Not only do devices need to be able share ones and zeros across one or more media, they need to know what devices are out there to share with (discovery) and they need to know what type of information is being transmitted (format), and what is the intent of the sending device (context). The last item can be somewhat involved. The trivial case would be a single function device, such as a printer, as a receiver. If something is sending data to a printer, the obvious intent is to generate a print. But what about a multifunctional device such as a PC? When it receives data what should it do? Display? Store to disk? Print to an attached printer?
Obviously, the OSI reference model has some holes that need to be addressed for the home network. In order to provide true interoperability, some of the OSI layers take a more prominent role in data exchanges than they may have in the past. In addition, some new functionality needs to be supplied that allows devices to identify themselves and advertise the services they provide.
A suggested modification to the OSI model for an interoperability protocol stack is shown in Figure 3. The stack has grown in complexity, but that is the typical result of trying to make things easier and more flexible for the end user. Of the many contending protocols and transport mechanisms vying for the top spot in the home networking arena, none of them provide a complete top to bottom stack definition. The focus of each protocol seems to be in one of two areas. Some focus on the lower layers involved in data transport while others concentrate on the services and data representation layers.
Data transport-focused standards
Another significant advantage to the HomePNA is the support within the industry. There is no fragmentation because no other proprietary protocols are vying for market share. Backwards compatibility is also a big plus for the faster versions of the protocol. HomePNA addresses only the physical layer of the interoperability protocol stack. In fact, HomePNA simply sends standard Ethernet packets over their physical layer.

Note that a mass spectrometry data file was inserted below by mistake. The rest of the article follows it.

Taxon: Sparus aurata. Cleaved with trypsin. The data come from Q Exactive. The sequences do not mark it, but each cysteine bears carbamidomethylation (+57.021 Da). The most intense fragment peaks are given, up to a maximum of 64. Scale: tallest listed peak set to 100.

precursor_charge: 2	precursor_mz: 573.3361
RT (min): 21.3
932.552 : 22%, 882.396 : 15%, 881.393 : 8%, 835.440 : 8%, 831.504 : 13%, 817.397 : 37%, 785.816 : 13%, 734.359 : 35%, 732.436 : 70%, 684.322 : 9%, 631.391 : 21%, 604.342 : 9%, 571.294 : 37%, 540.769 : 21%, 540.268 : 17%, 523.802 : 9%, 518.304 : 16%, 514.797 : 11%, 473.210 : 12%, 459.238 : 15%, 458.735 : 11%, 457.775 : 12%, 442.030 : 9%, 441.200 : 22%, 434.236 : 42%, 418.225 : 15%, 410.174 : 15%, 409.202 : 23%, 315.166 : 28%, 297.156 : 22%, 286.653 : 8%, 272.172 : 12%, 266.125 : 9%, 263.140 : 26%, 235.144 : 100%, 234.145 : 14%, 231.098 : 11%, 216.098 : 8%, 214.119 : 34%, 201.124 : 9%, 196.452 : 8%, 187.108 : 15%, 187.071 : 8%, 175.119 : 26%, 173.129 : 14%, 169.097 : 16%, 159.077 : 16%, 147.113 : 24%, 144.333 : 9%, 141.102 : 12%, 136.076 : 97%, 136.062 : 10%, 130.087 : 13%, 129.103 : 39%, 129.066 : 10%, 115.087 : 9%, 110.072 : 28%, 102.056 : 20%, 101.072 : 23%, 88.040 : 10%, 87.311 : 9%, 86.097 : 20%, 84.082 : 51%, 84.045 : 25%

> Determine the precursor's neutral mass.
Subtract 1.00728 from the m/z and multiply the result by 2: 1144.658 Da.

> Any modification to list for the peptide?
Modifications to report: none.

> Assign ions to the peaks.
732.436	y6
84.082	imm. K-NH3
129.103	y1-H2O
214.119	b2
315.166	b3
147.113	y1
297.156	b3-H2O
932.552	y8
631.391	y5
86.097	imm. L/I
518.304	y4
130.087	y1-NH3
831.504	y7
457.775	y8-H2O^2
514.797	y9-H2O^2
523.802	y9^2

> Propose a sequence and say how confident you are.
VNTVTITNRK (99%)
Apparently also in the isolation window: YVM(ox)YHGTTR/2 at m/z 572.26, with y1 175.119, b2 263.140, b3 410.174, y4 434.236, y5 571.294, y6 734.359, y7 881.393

Bluetooth is the name of an industry consortium backed by Intel, IBM, and others. The goal of Bluetooth is to provide low cost (less than $10) “personal area networks” (or piconets). At its current 780Kbps, the data rate of Bluetooth is likely too low for most imaging applications, but adequate for file sharing and printing. Most troubling from a home networking standpoint is the limited range of 10 meters. There is the ability to extend the range to over 100 meters by upping the power levels of the transmitters, but this will have an impact on power consumption that significantly impacts the mobile device market-the prime target for Bluetooth.
The HomeRF Working Group has the support of Hewlett-Packard, Intel, and others. It is based on a subset of 802.11b and provides a 2Mbps throughput. It also specifies the Shared Wireless Access Protocol (SWAP), which provides interoperability with other devices and supports several voice channels as well as data.
Each of these technologies have certain features in common. They all operate in the unlicensed 2.4GHz ISM band, perform frequency hopping (so they don't step all over each other since they operate in the same band), and trace some of their heritage to the 802.11b specification. In addition, each of them specifies only the media access and link layer portion of the protocol stack, so existing upper layer protocols such as TCP/IP can run on top of them.
Somewhat to the consternation of its two main competitors, HomeRF has defined the Shared Wireless Access Protocol (SWAP). SWAP includes support for Carrier Sense Multiple Access/Collision Avoidance (CSMA/CA) similar to the 802.11 standard for high speed data and a Time Division Multiple Access (TDMA) portion similar to the DECT standard to support voice and other streaming data. At a 50 hop per second rate, SWAP has a 20ms frame as shown in Figure 5.